Ex-security chief poised to become Hong Kong's next leader
A former security chief who oversaw the crackdown on Hong Kong's democracy movement is set to be anointed the business hub's new leader on Sunday by a small committee of Beijing loyalists.
John Lee, 64, was the only candidate in a Beijing-backed one-horse race to succeed outgoing leader Carrie Lam.
His elevation will place a security official in the top job for the first time after a tumultuous few years for a city battered by political unrest and debilitating pandemic controls.
Hong Kong has never been a democracy, the source of years of public frustration and protests.
Its leader is instead chosen by an "election committee" currently comprised of 1,463 people -- roughly 0.02 percent of the city's population.
That committee, made up of political and business elites vetted for their loyalty, will cast ballots on Sunday morning.
Lee needs to secure a simple majority, but with no rivals, his ascension is virtually guaranteed.
Local media reported that police have placed 6,000 to 7,000 officers on standby to ensure the selection goes ahead without a hitch.
Under President Xi Jinping China is remoulding Hong Kong in its own authoritarian image after huge and sometimes violent democracy protests three years ago.
Beijing deployed a sweeping security law to stamp out dissent and rolled out a new "patriots only" political system for Hong Kong to guarantee anyone standing for office is considered suitably loyal.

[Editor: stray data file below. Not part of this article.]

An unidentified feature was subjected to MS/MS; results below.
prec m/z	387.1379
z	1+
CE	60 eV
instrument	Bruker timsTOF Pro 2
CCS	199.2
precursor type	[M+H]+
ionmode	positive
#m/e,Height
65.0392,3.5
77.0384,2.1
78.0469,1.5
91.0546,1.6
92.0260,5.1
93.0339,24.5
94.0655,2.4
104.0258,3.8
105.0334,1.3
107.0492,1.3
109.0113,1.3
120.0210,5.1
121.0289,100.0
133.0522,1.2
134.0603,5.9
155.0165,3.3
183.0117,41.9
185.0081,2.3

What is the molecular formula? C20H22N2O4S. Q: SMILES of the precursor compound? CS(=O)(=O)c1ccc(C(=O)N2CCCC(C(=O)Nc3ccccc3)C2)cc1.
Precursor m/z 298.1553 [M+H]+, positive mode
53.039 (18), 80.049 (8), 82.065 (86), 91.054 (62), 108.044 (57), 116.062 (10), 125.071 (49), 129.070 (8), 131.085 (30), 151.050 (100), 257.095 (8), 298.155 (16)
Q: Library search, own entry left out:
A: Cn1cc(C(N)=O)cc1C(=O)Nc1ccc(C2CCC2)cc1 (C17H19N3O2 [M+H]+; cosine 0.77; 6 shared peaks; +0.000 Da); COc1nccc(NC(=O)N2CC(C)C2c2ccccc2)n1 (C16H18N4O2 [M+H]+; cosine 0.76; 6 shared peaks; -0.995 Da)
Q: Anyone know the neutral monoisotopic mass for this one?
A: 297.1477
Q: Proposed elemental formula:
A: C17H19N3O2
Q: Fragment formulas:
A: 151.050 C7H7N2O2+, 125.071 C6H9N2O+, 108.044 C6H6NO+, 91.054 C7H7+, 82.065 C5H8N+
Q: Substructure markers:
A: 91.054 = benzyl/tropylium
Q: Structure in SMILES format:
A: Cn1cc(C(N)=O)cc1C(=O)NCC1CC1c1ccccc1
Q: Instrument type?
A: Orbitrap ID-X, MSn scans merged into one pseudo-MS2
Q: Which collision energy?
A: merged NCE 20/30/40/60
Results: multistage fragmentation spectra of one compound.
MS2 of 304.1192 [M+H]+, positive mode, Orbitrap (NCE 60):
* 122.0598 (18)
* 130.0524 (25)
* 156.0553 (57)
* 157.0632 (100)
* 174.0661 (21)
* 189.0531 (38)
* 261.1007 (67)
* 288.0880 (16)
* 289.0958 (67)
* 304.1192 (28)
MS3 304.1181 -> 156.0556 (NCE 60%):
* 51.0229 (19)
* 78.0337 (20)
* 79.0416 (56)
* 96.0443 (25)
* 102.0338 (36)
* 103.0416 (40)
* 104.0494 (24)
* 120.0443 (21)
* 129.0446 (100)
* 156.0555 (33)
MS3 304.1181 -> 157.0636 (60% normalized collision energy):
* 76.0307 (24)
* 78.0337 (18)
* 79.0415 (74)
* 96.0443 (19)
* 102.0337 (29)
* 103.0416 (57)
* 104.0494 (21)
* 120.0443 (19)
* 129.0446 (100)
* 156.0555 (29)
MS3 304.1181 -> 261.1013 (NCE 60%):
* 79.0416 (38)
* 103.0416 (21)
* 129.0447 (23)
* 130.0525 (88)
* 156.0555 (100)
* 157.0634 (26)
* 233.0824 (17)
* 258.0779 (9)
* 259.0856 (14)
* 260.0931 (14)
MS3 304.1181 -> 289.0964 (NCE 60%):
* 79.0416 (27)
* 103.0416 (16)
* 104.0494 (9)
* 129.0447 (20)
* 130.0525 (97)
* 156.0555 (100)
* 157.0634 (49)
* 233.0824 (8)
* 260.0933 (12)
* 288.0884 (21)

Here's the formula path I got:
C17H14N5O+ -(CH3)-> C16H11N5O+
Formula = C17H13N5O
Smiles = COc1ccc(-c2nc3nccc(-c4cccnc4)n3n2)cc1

Insiders say Lee's unwavering commitment to that campaign won China's confidence at a time when other Hong Kong elites were seen as insufficiently loyal or competent.
"He is a man who has stood the test," former security minister Lai Tung-kwok recently told AFP.
Lee, who spent 35 years in Hong Kong's police force before joining the government, inherits a troubled city.
While the democracy movement has been crushed by the security law, much of the population still resents Beijing's rule and chafes at the city's entrenched inequality.
Hong Kong also faces economic difficulties thanks to two years of strict pandemic curbs that have left it isolated from the rest of the world as rivals re-open.
Under the slogan "Starting a new chapter for Hong Kong together", Lee has vowed to bring in "result-oriented" governance, forge unity and reboot the city's economy.
A 44-page manifesto he released last week stuck to broad goals and offered few concrete policies or targets.
Lee has said he will unveil more details when he makes his first policy address.
He will take office on July 1, the 25th anniversary of Hong Kong's handover to China from Britain.
China agreed that Hong Kong could maintain certain freedoms and autonomy for 50 years after its handover under a "One Country, Two Systems" formula.
Beijing and Lee say that formula is still intact.
Critics, including many Western powers, say it has been shredded.
Lee is one of 11 senior Hong Kong and Beijing officials sanctioned by the United States because of the political crackdown.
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